Today at 12:20 a.m. JST (10:20 a.m. EST), the Smart Lander for Investigating Moon (SLIM) spacecraft landed on the Moon. After landing, the spacecraft’s solar panels did not begin generating electricity, with the craft running on battery power that was expected to last several hours.
“Our landing precision is designed to be better than 100 meters,” said Shinichiro Sakai, SLIM’s project manager. JAXA is still calculating the achieved precision, but if it met its mark, that would be a 100-fold improvement over previous lunar landers, according to Sakai.
The mission, run by the Japan Aerospace Exploration Agency (JAXA), launched on 7 September 2023 from Japan’s Tanegashima Space Center. SLIM made Japan the fifth country to soft-land on the Moon, following the United States, the Soviet Union, China, and India.
A Lightweight with a Heavy Impact
SLIM landed in Mare Nectaris on the Moon’s nearside. The flat plain covers roughly 84,000 square kilometers and is located within a 3.8-billion-year-old impact crater. Lunar orbiters have previously detected olivine on the plain’s surface.
Depending on SLIM’s power status, scientists will use its multiband spectral camera to investigate the composition of the olivine, which is thought to have formed within the lunar mantle, according to Sakai.
Such observations could help researchers learn about the origin of the moon.
The mission also has two small rovers, one that hops and one that runs, to measure the site’s temperature and radiation levels, photograph the landing site, communicate with Earth, and test the functionality of different rover designs. Both rovers successfully separated from the lander and sent signals back to Earth.
The landing site in Mare Nectaris was chosen not just for scientific potential. The site has a 15° slope, rather than being mostly flat, and has scattered rocks, to test SLIM’s high-precision and obstacle-avoidance landing technologies.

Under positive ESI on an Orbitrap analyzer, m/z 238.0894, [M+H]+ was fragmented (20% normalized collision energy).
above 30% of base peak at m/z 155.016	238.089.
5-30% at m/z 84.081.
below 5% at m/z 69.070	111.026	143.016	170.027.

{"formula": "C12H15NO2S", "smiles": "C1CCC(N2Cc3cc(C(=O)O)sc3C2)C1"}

SLIM’s landing system uses vision-based navigation adapted from facial recognition technology. It used maps of lunar craters to determine its position before landing, pointing its camera at the surface and comparing the cratering patterns it saw with crater maps stored in its memory system.
Other spacecraft have demonstrated similar landing techniques in the past, for example, NASA’s OSIRIS-REx (Origins, Spectral Interpretation, Resource Identification, and Security–Regolith Explorer), which grabbed a sample of asteroid Bennu from an area approximately 8 meters wide that was surrounded by large boulders. SLIM brought this landing precision to the Moon. With these improvements, “humans will make a qualitative shift towards being able to land where we want and not just where it is easy to land,” according to the mission’s website.
SLIM, a boxy machine 11 cubic meters in size, is also more lightweight than previous lunar landers, at just 210 kilograms at landing. China’s Chang’e-4, which landed on the Moon’s farside in 2019, weighed approximately 1,200 kilograms.
Generally, lighter spacecraft can be cheaper to develop and can fly on rockets that are smaller, cheaper, and easier to launch, Sakai said. SLIM cost approximately $100 million. That could reduce barriers to space missions and allow new players to explore the Moon and throughout the solar system.
JAXA said it will release more detailed information in a week on SLIM’s potential science output and its ultimate fate.
—Kimberly M. S. Cartier (@AstroKimCartier), Staff Writer